The rumors of possible acquisition of The New York Times by billionaire Donald Trump that appeared in late January caused a stir among analysts. The transition of a solid and respectable publication in the hands of a businessman with a controversial reputation is not just a business deal. Such a move reflects the underlying processes happening in the world of print media and mass media in general: old business models and editorial concepts no longer work.
The New York Times that enjoys unquestioned authority in the world, the first issue of which came out in 1851, belongs to the Sulzberger clan for over one hundred years (since 1896). This family firmly holds the reins of the corporation (which, in addition to the NYT, includes The International Herald Tribune and The Boston Globe, along with their paper and electronic editions). There are no anti-trust and anti-monopoly laws that could affect their grip. Until recently, it was impossible to imagine the company under somebody else's administration.
Nevertheless, the first bell, indicating the probable change of ownership, rang in the summer of 2012, when the press started talking about Michael Bloomberg's plans to buy The New York Times Company. However, Bloomberg is a wealthy businessman and politician, the mayor of New York and the owner of Bloomberg news agency. Donald Trump is a completely different story. He, too, is a billionaire and is directly related to the world of mass media (Trump is known as the producer and host of reality show "The Candidate"). However, his way of life and communication make him the enfant terrible of high society. The respectable NYT will fall into the hands of this parvenue? It is absolutely impossible!
Representatives of the Sulzberger family deny the rumors. Thus, the publisher and chairman of the board of directors, Arthur Sulzberger Jr., laughed in response, when asked in Davos about a possible sale of the newspaper. Trump answers such questions in his usual manner: "I think that many readers would hope for it."
Meanwhile, the situation of the publication continues to deteriorate. Two months ago, in early December, Sulzberger grimly stated that the advertising environment remained fragile, and there was no forecast for the near future. Jobs in the advertising, security and news departments of the company were cut soon afterwards. The staff of the news department was cut right down to the level of 2013.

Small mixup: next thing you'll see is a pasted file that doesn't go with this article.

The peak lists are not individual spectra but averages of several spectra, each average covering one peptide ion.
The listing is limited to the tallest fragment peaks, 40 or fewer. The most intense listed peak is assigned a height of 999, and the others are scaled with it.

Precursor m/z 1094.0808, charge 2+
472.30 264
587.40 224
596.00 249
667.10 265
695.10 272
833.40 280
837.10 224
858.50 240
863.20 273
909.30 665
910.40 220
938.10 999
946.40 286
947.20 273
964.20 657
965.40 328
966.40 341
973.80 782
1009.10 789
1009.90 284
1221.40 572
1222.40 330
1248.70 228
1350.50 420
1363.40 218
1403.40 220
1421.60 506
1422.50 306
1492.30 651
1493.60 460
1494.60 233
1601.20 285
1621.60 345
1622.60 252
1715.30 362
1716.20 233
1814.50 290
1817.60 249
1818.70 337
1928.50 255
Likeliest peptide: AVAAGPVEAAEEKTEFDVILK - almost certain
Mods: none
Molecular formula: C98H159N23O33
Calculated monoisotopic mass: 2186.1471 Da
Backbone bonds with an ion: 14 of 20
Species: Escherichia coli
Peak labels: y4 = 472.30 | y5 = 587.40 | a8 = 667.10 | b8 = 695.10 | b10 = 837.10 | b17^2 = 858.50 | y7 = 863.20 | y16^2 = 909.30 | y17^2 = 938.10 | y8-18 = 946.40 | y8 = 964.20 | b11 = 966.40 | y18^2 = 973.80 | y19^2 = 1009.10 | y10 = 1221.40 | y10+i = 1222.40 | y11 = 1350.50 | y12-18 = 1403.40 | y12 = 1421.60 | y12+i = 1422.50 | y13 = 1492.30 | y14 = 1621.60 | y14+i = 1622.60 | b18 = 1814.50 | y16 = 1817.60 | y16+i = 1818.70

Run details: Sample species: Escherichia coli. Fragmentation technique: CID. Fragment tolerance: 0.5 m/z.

Most analysts, having heard the news, only chuckled. The problems of the NYT fit the long-predicted trend for print media to die. People started talking about it five years ago, and this theory finds more and more evidence every year. Newspapers and magazines rapidly lose circulation and subscribers, whereas advertisers (through which print media survive) turn to online audiences. Some analysts even gave the date when the era of print media would end - 2030. The audience of online media was growing at the same pace at which print media were losing their audience.
Publishers believed in this trend in the long run and frantically rushed to develop online divisions. However, it soon became clear that it was an expensive and generally difficult goal to pursue. Let's start with the fact that, in contrast to the established audience of print publications (glamour and showbiz press has its own, business press has a different audience of its own), online readers are so variegated that it's difficult to understand what they want. Some experts called to abandon traditional journalism and turn media structures into aggregators, which could collect the content produced by independent bloggers. Others, however, pointed to the success of New Yorker iPad-App, that made a stake on quality journalism and other unique content.
Another stumbling block is the monetization of virtual media. Advertising revenues do not cover all costs for the production of high-tech products. Therefore, one should proceed to charging people for access to the content? But how? Without going into details, we would note that publishers tried a number of options, but none of them was a panacea. As a result, problems appeared not only for online versions of print publications: December 2012 became the last month for online magazine The Daily, established in the empire of media mogul Rupert Murdoch as a special application for Apple iPad.
When it was launched in early 2011, many predicted incredible success to the publication, and Murdoch was glowing with optimism. "There will be no paper, no printing presses, and we will spend these saved millions of dollars for the benefit of our readers. The target audience is the 50 million Americans expected to own tablets in the next year."
So what happened? The Daily quietly breathed its last gasp, despite the support of two monsters - the Murdoch News Corporation and Apple.
Noteworthy, the above problems are characteristic of the printing press in Russia. For example, one of the largest advertising and media-buying agencies in the CIS and Eastern Europe - the group of companies "Video International" eliminated its "VI Press" department last year. The department was dealing with advertising in newspapers and magazines.
In short, the problems of The New York Times indeed reflect a crisis of the modern press, and, perhaps, mass media in general. Maybe, one needs a businessman like Donald Trump to find the right way out of the crisis?